NABP Supports Boards of Pharmacy to Expedite Emergency Licensure for Pharmacists and Pharmacy Technicians

NABP is assisting its member boards of pharmacy in expediting emergency and temporary licensure requests for licensed pharmacists and pharmacy technicians through its new program, NABP Passport. Developed in response to coronavirus disease 2019 (COVID-19), NABP Passport facilitates temporary authorization for pharmacists and pharmacy technicians to practice in another state.

Read more in the full press release, published to the NABP website.

Trump Administration Now Predicts Up to 240,000 COVID-19 Fatalities in US

As COVID-19 infection rates continue to surge in multiple states, the Trump administration has extended its social distancing guidelines through April 30, 2020. The administration is now projecting up to 240,000 American casualties during the epidemic.

Meanwhile, federal agencies continue efforts to support health care providers and other stakeholders as they continue to fight COVID-19.

  • Food and Drug Administration (FDA) has posted information on shortages of hydroxychloroquine and chloroquine to its drug shortages web page.
  • FDA has created a Coronavirus Treatment Acceleration Program to expedite development of possible COVID-19 therapies.
  • Drug Enforcement Administration has issued guidance stating that oral Schedule II prescriptions (ie, those issued by telephone call or other oral forms of communication) may be dispensed under certain conditions.

Daily updates on the spread of the virus, including a state-by-state breakdown of known infections and fatalities, are available from Centers for Disease Control and Prevention. International information is available from World Health Organization.

NABP continues to collect information about how boards of pharmacy are responding to COVID-19 in the Coronavirus Updates section of the NABP website. Pharmacists are also encouraged to check their state board(s) of pharmacy websites for jurisdiction-specific information. Additional resources for pharmacists and other health care providers are available from the American Pharmacists Association’s Pharmacists’ Guide to Coronavirus.

FDA Requests Removal of All Ranitidine Products Due to NDMA Concerns

FDA is requesting manufacturers to immediately withdraw all ranitidine (Zantac®) products from the market due to concerns related to N-Nitrosodimethylamine (NDMA), a probable human carcinogen that may be present in the medications. Of particular concern is FDA’s determination that the NDMA impurities appear to increase over time when stored at higher than room temperatures, which may result in exposure to unacceptable levels. As a result of the withdrawal request, all ranitidine products will not be available for new or existing prescriptions or over-the-counter use inside the United States.

“The FDA is committed to ensuring that the medicines Americans take are safe and effective. We make every effort to investigate potential health risks and provide our recommendations to the public based on the best available science. We didn’t observe unacceptable levels of NDMA in many of the samples that we tested. However, since we don’t know how or for how long the product might have been stored, we decided that it should not be available to consumers and patients unless its quality can be assured,” said Janet Woodcock, MD, director of the FDA’s Center for Drug Evaluation and Research, in a press release. “The FDA will continue our efforts to ensure impurities in other drugs do not exceed acceptable limits so that patients can continue taking medicines without concern.”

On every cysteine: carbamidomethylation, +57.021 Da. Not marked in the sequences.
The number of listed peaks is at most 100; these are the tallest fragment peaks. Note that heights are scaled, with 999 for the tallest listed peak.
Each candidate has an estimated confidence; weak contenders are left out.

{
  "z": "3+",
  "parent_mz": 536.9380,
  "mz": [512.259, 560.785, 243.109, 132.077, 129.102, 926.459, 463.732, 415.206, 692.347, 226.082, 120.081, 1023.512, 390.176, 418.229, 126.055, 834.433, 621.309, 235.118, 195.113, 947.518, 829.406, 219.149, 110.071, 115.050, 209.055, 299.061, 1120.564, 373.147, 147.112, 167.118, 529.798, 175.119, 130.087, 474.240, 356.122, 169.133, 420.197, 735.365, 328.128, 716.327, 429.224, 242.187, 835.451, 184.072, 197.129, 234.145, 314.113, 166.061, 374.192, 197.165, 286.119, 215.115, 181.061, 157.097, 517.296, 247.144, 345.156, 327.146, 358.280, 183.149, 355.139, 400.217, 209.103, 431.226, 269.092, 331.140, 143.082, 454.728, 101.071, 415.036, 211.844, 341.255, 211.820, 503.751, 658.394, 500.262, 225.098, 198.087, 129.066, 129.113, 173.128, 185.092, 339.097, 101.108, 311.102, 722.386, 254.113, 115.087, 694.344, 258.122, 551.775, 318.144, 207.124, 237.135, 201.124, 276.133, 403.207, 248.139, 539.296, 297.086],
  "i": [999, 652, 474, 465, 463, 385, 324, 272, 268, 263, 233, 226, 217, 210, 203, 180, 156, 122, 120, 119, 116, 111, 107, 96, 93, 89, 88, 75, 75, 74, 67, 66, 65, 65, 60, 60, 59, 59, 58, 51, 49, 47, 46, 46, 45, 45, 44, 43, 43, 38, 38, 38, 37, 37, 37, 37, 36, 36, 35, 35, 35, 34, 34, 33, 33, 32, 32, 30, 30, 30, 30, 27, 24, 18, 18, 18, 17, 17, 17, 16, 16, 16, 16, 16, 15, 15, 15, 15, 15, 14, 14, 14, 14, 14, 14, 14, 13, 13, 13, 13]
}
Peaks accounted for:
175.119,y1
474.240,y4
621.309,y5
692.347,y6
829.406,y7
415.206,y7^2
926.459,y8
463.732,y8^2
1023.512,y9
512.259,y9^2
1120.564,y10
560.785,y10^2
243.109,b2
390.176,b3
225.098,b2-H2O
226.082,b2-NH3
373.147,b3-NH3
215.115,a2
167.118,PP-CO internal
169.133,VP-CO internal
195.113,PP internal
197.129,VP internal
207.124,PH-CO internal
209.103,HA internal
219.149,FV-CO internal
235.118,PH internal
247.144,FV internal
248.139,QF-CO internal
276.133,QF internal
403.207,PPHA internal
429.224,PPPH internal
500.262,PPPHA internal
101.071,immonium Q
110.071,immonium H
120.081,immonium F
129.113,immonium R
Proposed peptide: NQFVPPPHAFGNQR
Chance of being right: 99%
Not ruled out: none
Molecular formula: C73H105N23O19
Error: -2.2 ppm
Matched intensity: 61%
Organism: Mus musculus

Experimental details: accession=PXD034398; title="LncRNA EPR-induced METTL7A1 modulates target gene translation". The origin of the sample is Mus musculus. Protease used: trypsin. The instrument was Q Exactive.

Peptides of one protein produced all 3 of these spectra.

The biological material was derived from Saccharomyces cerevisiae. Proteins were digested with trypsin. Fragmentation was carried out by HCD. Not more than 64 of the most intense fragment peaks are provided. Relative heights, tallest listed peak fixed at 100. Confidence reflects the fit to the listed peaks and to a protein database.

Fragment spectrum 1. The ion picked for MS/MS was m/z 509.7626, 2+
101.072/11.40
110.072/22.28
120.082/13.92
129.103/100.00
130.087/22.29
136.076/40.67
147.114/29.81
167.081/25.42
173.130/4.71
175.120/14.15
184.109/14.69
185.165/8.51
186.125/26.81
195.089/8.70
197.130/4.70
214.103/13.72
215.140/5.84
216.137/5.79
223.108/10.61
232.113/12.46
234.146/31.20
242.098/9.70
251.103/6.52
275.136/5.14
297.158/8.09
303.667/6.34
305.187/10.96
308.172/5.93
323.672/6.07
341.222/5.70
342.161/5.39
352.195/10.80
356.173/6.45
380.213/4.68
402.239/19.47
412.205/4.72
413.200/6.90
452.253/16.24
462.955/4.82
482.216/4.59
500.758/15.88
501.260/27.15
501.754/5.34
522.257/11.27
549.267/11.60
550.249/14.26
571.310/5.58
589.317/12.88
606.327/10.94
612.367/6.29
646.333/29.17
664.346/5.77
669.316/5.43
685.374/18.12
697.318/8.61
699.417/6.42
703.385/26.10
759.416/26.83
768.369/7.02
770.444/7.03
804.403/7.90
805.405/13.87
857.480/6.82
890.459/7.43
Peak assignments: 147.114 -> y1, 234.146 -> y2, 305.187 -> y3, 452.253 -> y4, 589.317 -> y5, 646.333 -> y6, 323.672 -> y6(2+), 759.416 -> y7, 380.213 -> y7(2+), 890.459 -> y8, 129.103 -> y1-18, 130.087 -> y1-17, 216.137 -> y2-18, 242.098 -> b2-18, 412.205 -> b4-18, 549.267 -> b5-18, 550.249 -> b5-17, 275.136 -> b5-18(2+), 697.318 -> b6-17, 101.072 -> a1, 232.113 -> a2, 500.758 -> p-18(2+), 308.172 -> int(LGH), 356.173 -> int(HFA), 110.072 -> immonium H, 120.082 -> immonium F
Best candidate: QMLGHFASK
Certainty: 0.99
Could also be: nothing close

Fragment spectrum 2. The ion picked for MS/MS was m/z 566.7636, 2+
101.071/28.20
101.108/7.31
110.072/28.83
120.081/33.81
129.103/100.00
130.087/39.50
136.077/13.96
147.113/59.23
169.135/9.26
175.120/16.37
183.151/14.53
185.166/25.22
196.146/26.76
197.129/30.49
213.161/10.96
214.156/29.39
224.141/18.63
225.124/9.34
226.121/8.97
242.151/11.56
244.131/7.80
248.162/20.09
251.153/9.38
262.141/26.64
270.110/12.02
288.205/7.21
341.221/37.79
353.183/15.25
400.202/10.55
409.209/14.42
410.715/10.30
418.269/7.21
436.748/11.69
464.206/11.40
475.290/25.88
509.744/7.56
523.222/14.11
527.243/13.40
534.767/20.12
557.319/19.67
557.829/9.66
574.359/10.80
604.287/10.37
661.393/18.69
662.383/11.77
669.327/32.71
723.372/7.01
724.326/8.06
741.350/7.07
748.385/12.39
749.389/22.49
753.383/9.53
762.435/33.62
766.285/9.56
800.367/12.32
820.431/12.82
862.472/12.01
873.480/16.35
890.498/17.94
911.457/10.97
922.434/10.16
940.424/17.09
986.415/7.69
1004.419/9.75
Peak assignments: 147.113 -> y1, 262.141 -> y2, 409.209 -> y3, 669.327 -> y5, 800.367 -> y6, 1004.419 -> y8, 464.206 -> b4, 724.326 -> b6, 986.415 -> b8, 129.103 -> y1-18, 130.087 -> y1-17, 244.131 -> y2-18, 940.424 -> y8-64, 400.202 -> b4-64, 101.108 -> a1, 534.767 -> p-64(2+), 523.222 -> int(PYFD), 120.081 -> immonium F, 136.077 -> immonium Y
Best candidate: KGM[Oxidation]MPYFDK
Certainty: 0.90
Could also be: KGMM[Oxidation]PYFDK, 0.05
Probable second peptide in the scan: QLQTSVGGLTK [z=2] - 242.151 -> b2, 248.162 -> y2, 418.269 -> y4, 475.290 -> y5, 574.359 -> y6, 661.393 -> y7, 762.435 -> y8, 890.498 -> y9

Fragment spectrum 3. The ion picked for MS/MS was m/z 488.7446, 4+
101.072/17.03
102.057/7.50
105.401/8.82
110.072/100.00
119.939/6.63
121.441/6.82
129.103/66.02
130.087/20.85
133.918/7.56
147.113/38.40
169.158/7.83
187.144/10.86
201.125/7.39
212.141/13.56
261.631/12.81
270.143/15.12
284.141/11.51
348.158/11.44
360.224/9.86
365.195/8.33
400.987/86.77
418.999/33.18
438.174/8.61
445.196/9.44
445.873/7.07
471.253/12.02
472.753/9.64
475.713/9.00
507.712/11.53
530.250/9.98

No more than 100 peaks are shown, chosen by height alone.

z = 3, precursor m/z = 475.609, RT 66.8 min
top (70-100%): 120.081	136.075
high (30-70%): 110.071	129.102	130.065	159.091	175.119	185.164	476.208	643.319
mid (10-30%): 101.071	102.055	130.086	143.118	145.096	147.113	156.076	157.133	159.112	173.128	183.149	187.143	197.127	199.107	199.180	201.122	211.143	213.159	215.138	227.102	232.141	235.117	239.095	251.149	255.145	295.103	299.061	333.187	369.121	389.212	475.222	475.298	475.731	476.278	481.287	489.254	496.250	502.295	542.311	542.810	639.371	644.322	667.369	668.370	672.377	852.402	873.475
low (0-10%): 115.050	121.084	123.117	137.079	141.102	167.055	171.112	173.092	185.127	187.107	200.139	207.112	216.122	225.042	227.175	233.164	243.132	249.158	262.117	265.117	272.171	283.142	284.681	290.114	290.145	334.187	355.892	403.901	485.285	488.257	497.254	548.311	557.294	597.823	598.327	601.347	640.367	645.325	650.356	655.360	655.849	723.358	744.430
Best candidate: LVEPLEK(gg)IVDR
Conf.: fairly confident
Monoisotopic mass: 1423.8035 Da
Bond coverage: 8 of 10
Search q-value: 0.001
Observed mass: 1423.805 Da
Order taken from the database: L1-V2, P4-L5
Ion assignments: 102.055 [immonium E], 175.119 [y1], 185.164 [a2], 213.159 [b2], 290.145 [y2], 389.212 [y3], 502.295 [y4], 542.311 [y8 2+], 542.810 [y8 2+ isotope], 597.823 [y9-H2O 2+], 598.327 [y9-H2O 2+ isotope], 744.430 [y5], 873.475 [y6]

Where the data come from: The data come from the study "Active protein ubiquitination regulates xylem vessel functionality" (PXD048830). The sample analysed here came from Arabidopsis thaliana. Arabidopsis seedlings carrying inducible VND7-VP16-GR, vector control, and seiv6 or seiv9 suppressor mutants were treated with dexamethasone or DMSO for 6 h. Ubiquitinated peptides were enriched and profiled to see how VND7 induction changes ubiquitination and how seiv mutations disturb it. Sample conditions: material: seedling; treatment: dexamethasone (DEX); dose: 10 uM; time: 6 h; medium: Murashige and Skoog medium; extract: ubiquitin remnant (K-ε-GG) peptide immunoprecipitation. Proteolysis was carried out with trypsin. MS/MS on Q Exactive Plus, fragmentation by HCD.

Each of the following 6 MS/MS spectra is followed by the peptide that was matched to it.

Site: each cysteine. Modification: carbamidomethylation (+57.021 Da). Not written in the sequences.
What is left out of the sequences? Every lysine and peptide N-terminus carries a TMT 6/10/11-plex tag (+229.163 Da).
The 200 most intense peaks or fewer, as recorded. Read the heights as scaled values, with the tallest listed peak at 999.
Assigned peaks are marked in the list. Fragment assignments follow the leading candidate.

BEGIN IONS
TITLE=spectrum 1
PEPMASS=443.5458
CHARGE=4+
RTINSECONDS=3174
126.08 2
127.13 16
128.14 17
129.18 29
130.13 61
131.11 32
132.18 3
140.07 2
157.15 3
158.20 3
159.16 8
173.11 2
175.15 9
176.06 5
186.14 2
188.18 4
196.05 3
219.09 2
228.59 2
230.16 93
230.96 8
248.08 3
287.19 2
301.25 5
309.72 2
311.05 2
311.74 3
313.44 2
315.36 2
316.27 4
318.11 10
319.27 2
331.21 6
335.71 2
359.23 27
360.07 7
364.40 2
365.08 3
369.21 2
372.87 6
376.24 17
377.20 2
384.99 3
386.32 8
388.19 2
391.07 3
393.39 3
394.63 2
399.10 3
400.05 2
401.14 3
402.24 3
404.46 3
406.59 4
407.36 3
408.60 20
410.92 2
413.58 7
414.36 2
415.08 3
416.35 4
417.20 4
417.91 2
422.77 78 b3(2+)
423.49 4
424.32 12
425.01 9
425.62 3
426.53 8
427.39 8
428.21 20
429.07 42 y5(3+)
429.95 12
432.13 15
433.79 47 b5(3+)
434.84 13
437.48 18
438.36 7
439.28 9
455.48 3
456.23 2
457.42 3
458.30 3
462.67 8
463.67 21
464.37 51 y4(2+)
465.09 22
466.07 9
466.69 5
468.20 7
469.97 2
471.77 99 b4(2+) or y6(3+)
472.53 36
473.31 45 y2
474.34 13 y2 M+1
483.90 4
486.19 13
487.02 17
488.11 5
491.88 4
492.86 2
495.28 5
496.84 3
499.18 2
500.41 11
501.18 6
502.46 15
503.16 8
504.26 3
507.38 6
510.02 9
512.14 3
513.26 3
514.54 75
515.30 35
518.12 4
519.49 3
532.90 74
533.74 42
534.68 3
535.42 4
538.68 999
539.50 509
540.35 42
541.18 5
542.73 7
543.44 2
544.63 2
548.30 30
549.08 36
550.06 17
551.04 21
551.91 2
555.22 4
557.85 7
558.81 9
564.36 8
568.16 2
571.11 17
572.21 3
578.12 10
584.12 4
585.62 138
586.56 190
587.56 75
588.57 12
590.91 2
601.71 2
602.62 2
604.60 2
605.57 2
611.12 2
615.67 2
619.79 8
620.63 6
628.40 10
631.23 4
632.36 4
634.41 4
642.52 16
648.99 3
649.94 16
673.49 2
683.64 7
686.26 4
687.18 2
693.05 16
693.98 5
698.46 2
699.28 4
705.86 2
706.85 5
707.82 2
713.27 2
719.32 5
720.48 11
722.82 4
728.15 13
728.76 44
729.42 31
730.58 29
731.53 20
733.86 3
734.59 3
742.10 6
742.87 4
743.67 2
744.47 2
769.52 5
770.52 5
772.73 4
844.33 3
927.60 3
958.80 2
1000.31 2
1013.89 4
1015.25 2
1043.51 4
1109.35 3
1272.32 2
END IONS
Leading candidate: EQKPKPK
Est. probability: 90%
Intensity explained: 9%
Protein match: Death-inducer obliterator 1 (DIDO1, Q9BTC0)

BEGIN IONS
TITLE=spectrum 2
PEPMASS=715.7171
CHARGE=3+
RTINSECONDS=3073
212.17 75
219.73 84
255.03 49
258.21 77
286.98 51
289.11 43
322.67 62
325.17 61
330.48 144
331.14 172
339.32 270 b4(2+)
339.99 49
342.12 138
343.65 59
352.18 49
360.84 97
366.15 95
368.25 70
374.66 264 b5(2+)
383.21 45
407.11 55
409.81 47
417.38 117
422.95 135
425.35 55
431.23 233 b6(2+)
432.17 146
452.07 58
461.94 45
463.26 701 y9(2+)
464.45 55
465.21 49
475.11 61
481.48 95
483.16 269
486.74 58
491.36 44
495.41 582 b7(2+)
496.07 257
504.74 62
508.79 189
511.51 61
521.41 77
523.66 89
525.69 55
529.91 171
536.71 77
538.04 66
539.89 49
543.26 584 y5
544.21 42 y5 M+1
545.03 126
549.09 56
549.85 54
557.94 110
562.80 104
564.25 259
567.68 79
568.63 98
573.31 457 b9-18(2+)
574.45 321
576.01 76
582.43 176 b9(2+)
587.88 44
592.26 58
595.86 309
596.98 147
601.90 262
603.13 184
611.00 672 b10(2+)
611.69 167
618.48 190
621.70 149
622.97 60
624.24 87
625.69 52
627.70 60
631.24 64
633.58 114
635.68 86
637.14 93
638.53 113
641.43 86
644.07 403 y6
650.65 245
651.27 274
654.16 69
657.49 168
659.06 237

Due to the ongoing COVID-19 pandemic, FDA recommends patients and consumers avoid taking their medications to drug take-back locations, and instead suggests using specific disposal instructions in the medication guide or package insert, or to follow FDA’s recommended steps for safely disposing of medications at home.

Drug Topics Article Highlights Steps Pharmacies Are Taking to Protect Staff From COVID-19

As essential workers, pharmacists and pharmacy technicians working during the COVID-19 pandemic continue to be concerned about their possible exposure to the virus and what their employers are doing to help protect them from the disease. According to a recent article in Drug Topics, some retailers are installing plexiglass partitions, sneeze guards, and social distancing decals for customers to help protect their staff. Some retailers have also announced that they will be screening employees, including pharmacy staff, for signs of fever and sending those who show signs of infection home with pay. However, some pharmacy staff say they are unable to access proper personal protective equipment, and express fears that they are vulnerable to COVID-19.

Community Pharmacist Project Shows Significant Increase in Number of Adult Vaccinations

A supermarket chain pharmacy using patient-centered interventions to encourage adults to get vaccinated helped to improve the number of vaccinations issued by 33% compared to the previous year, new research published in the February 21, 2020 issue of Vaccine has found. Nearly 100 chain pharmacies in western Pennsylvania participated in the project, which involved either a vaccine message printed on a patient’s prescription receipt or a patient list generated through commercially-available software listing patient contact information and which vaccines they were eligible to receive. Pharmacy staff used the information to discuss vaccinations with the patients, either in face-to-face or telephone conversations. The 33% overall increase in vaccines included a 45% increase for influenza vaccines, 31% for pertussis, and 7% for pneumococcal vaccinations. There was also a 5% decrease in herpes zoster vaccinations.